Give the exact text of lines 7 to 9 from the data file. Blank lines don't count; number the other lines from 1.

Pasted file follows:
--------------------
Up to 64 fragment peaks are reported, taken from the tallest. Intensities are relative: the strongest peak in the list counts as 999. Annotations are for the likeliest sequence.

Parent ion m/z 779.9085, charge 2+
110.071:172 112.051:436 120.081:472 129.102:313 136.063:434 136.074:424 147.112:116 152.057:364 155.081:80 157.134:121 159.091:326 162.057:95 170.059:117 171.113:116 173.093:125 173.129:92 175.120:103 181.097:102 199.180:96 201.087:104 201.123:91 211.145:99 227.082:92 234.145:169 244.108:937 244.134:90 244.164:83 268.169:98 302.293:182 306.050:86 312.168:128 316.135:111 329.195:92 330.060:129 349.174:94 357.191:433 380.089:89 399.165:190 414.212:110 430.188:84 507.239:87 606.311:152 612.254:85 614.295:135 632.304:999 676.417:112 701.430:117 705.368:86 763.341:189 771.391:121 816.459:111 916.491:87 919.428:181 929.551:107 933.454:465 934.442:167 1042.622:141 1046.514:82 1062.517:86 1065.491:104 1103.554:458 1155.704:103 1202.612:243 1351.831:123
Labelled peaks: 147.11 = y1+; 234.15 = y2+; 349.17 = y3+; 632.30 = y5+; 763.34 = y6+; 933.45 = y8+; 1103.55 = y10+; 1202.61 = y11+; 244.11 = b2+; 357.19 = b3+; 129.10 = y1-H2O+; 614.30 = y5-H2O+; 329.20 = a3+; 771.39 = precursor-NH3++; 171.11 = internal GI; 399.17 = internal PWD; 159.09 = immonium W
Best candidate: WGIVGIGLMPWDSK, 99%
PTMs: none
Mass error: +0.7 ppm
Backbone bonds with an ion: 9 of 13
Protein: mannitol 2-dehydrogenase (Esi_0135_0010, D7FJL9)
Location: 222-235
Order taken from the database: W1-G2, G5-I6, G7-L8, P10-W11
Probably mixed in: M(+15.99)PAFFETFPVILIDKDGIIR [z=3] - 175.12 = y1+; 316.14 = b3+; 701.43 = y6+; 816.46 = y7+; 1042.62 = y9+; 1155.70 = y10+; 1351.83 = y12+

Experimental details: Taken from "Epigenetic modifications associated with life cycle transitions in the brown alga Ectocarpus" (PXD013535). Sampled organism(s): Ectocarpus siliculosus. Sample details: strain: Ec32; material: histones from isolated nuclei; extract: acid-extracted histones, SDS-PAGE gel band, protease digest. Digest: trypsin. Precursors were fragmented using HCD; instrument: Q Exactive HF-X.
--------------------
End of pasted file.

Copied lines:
Mass error: +0.7 ppm
Backbone bonds with an ion: 9 of 13
Protein: mannitol 2-dehydrogenase (Esi_0135_0010, D7FJL9)